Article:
#156 Dr Strangelove
(Or How I Learned To Stop Worrying And Love The Bomb)
(1964, Stanley Kubrick)
“Gentlemen! You can’t fight here! This is the War Room!”
The Cold War! Not really much of a war, it was more a case of America and Russia glaring at each other vaguely menacingly over the Pacific Ocean. But people still made movies about it, except instead of the shooty, explosive battle movies of World War 2 and the wars in the Gulf, it was mostly political intrigue. Or it was Dr Strangelove (Or How I Learned To Stop Worrying And Love The Bomb), a comedy about impending nuclear war.
The story is actually pretty simple. General Jack D. Ripper (Sterling Hayden) has just launched an attack on Russia, despite protests from visiting RAF Group Captain Lionel Mandrake (Peter Sellers). This leads to a hastily-assembled meeting led by the President Merkin Muffley (Peter Sellers again), demanding a briefing of the situation from General Buck Turgidson (George C. Scott), and receiving technical knowledge about the nuclear weapons from the eccentric Dr Strangelove (Peter Sellers YET AGAIN).
The whole movie is a satire on the Cold War, with the concept of nuclear deterrent taken to its logical extreme, ie. nuclear superpowers developing a system so powerful it could essentially take out the entire world. It also pokes fun at the paranoid leaders and generals in charge of them.
Dr Strangelove starts out very slow. Much of the beginning is a satire on responsiveness to potential emergencies. Sadly, it achieves this goal by dragging out the process of receiving a launch code and forming an emergency meeting to question why this attack has been launched. The problem is, it’s dragged on way too long, and I found myself wishing the movie would just get on with it.
And then, suddenly, it does get on with it, and things improve dramatically. As soon as the President picks up the phone to speak to the Soviet premier, the movie becomes hilarious. The awkward discussion between the two is a highlight of the movie, and seemingly causes everything afterwards. There are so many great moments in this movie. From the general casually saying that the attack could lead to the loss of “only” 10 million people to the paranoid delusions of General Ripper, the movie is a spectacular satire on military flaws.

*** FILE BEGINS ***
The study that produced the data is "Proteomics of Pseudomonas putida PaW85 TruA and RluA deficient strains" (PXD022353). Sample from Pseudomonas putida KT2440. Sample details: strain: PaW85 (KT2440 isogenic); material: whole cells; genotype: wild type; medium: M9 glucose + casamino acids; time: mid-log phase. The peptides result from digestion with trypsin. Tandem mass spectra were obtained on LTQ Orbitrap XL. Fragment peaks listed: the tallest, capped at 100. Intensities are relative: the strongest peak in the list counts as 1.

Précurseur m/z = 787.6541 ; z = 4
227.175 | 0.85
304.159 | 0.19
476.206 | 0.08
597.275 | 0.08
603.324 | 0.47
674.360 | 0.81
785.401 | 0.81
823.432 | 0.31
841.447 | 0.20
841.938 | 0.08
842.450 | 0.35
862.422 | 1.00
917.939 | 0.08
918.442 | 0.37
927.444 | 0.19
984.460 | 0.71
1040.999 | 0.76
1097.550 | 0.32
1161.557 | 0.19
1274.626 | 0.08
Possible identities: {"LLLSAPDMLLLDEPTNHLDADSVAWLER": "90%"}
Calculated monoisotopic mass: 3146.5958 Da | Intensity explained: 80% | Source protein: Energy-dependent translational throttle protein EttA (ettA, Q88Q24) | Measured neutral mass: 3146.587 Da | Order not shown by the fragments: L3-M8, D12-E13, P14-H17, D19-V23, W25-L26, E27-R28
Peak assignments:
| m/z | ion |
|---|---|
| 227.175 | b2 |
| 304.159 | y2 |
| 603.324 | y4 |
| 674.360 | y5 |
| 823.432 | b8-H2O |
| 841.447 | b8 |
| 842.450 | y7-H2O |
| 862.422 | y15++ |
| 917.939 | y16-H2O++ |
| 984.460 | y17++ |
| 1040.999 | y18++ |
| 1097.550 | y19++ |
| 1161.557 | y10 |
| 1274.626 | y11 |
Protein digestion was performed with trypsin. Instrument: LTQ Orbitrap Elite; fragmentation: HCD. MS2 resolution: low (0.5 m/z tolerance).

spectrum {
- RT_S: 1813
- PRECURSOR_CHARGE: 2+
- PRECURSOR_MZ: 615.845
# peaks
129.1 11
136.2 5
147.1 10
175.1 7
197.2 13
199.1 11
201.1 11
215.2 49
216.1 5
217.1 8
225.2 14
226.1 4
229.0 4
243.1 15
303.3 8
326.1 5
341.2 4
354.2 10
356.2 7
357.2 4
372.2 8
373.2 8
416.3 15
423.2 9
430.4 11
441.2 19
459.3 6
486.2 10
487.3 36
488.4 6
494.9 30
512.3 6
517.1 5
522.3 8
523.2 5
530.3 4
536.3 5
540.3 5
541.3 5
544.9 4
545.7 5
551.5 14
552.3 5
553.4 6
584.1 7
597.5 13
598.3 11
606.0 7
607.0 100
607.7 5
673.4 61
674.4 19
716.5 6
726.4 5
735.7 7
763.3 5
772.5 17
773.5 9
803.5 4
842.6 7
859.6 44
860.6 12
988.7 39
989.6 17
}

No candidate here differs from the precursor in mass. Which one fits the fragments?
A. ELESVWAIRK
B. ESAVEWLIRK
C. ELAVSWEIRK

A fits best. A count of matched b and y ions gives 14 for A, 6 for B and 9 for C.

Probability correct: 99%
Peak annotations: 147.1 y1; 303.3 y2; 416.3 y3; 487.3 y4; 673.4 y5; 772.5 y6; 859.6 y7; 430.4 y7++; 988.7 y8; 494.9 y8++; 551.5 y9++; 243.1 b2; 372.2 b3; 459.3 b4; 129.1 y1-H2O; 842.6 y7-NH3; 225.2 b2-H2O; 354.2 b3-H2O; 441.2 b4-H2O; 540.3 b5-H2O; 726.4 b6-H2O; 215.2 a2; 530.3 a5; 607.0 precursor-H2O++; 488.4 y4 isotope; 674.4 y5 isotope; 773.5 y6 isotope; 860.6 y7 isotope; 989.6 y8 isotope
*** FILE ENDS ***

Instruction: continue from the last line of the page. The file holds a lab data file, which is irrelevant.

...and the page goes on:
But it’s the multiple Sellers roles that really help carry the film. His straight performance as the President really helps when the lines start becoming absurd, while watching Dr Strangelove trying to resist an involuntary Nazi salute is ridiculously silly.
But I personally have a soft spot for the RAF Captain, whose stiff-upper-lip, overly polite personality is so at odds with the rest of the cast that his presence alone becomes amusing. He’s a perfect parody of British attitudes of the time, and his attempt to call the President about the code under the gaze of an angry American soldier is possibly my favourite scene in the entire movie. The line “you’ll have to answer to the Coca-Cola Corporation” was a personal favourite.
It’s quite amazing how hilarious the movie manages to be considering its subject matter. Since the plot hinges on the potential annihilation of all humanity, the fact it generates laughs is a serious achievement.
On other aspects, the movie still excels. The War Room is a seriously impressive set, looking menacing and silly in equal measure, while the makeup and costume departments should be congratulated for making Sellers look so different in all three of his roles. Things don’t look so impressive during the flight scenes, where an obvious model flies in front of an obvious green screen. However, it’s unclear if this was deliberate as part of the satire, so it’s hard to fault the movie for it.
Dr Strangelove surprised me. After its slow start, I expected to hate it, but by the end I enjoyed it. The ending was a little lacklustre, but overall, it was a fun experience. Which is more than can be said about the Cold War.
Starring Peter Sellers, George C. Scott, Sterling Hayden, Keenan Wynn & Slim Pickens
Written by Stanley Kubrick, Peter George & Terry Southern
Produced by Stanley Kubrick
Music by Laurie Johnson
Cinematography by Gilbert Taylor
Edited by Anthony Harvey
Favourite Scene: Mandrake trying to call the Pentagon on a payphone while a twitchy American soldier eyes him suspiciously. Hell, just Mandrake in general.
Scene That Bugged Me: The opening scenes felt far too dragged out and humourless.
Watch it if: You’d like a giggle at the Cold War
Avoid it if: You’re a paranoid general who may miss the comedy here